ItSpace is an online sound installation that launched on November 15, 2007. The online version consists of pages within
the social networking site MySpace. Instead of featuring people,
the pages feature everyday household objects. Each page has a photo of the object, a description, and most importantly,
a 1-minute piece of music composed of recordings of the object being struck and resonated in various ways.
In December of 2007, I was invited to create a physical version of the piece for display at
The Bridge Public Arts Initiative, a local gallery in Charlottesville, Virginia. This page documents
the process of building the physical version of ItSpace and installing it at The Bridge. From time to time, it may be updated with photos of
installations at other locations, should they come about.
The photos below show, sequentially, the process of putting the installation together.
A closeup of the Arduino microcontroller wired to a breadboard. Attached to the
breadboard are four of the pushbuttons. This setup was used to test the Arduino and make sure button pushes were detected.
Black and white foam core board was sandwiched together to create the backing for
the photos. The finished backing needed to be thick enough to enclose the length of the button, allowing only the two leads to
protrude from the back.
The button, an SPST (single pole, single throw) Momentary Pushbutton switch,
available from radio shack. A momentary button only closes the circuit when pressure is applied. As soon as pressure is released,
the circuit is open. Other types of pushbuttons may 'click', when pressed, keeping the circuit closed after pressure is released.
The 'momentary' effect was what was desired for this project.
The original photo backings were not aesthetically pleasing, as the white foam core
was visible around the edges. To acheive a cleaner look, I wrapped the finished backings in a black wrapping paper, then spraypainted
them with semi-matte black spraypaint. The backs of the photos were sprayed with a spray-on adhesive that made them tacky. They could
then be pressed on to the backings, but also removed and repositioned if necessary, much like a post-it note.
A partly finished construction, with a button inserted through the photo. I decided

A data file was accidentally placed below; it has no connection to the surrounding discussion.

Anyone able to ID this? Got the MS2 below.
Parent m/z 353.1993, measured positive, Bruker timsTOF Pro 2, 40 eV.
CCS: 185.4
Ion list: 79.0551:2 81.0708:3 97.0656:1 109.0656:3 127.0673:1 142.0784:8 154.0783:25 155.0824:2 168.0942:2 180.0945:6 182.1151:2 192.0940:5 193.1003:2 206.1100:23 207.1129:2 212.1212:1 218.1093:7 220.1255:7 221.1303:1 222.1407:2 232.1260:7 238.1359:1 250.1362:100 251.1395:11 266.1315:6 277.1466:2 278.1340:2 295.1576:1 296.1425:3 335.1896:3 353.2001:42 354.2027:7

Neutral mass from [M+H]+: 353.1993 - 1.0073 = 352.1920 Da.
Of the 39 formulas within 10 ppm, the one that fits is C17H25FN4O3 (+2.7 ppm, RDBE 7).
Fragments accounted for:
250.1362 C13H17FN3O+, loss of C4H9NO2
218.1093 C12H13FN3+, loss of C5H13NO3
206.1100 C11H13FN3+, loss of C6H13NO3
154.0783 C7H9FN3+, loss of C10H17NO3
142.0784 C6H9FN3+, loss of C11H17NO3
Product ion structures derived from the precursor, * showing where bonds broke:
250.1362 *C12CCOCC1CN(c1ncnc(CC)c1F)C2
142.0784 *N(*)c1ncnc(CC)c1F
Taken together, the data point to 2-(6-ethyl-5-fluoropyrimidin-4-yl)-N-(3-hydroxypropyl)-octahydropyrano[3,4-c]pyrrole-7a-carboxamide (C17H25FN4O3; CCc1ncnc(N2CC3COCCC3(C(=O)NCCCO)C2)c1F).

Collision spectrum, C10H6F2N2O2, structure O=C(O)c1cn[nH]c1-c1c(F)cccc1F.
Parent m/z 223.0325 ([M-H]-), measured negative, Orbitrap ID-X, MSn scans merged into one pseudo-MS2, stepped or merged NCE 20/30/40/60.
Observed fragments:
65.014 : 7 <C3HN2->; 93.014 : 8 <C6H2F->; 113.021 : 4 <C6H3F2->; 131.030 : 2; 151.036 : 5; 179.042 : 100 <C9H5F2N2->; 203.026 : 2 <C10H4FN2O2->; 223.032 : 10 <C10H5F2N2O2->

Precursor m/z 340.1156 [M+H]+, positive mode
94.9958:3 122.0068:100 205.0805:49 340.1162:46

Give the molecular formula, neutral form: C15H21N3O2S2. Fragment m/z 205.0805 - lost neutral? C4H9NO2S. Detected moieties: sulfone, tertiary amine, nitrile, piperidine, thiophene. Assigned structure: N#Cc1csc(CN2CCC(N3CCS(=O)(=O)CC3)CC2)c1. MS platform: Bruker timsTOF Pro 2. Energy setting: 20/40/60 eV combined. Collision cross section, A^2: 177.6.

it would be more in keeping with the spirit of the piece to embed the buttons directly into the photos of the objects, rather than
having them all sit below the photos. People then feel like they are 'touching' the object, but of course, they are not. It is, in some
ways, a simulation of a mouse click on a link - interactivity is limited, real choice and control are illusions.
The soldering table with partly completed button constructions.
I soldered a few inches of wire and two-pole microplugs (available in the RC racing section of your local
hobby shop) to the leads on the back of each buttons. Once the button is embedded in the photo board, the plug sticks out the back. It can then be plugged
into or unplugged from the longer wires that run to the breadboard. This was done primarily for portability.
Buttons plugged into the longer wires that run to the breadboard. This was done for testing before the
rest of the photo boards were completed.
The ends of the longer wires (around 10'), running into the breadboard. The Arduino is connected via USB
to a computer. The USB is both the data pipe and the power source for the Arduino.
The back of one of the photo boards, showing a connected plug.
A layout of the photo boards that mimics the layout of the thumbnail images of the ItSpace objects on the
original ItSpace webpage.
The photo boards plugged in for testing.
Velcro was used to attach the boards to the gallery wall. This turned out to not be a great solution as
as the adhesive of the velcro to the back of the board is stronger than the bond within the velcro itself (meaning you can damage the board by pulling it
off the wall if not careful). Also, a cavity needed to be carved into the back of each photo board to prevent the plug assembly from protruding
farther than the velcro pieces. The boards and corresponding cables were also numbered so as to speed up installation - each board needs to go to a specific
cable in order to trigger the matching sound set in the software.
A screenshot of the Max/MSP patch (or program) that actually produces the sound for the installation.
The Arduino microcontroller registers the button clicks and sends that information on to the computer (via the USB connection). The Max/MSP software takes that
incoming data and uses it to trigger a sound process for that particular object. Unlike the online version of ItSpace, the physical version creates a realtime
remix of the piece for each object. Each piece is 45 seconds to two minutes long. Multiple objects can be triggered simultaneously, so visitors to the installation
can mix objects in into combinations of their choice.
Putting the photo boards up on the wall. I decided not to go with the grid layout previewed while testing.
The final layout.
Once the boards were attached to the wall, small staples were hammered into the wall at the bottom to hold
the wires straight. The computer, microcontroller, power supplies, and excess wire were covered with a small white box custom made for the installation by
Zack Worrell of The Bridge.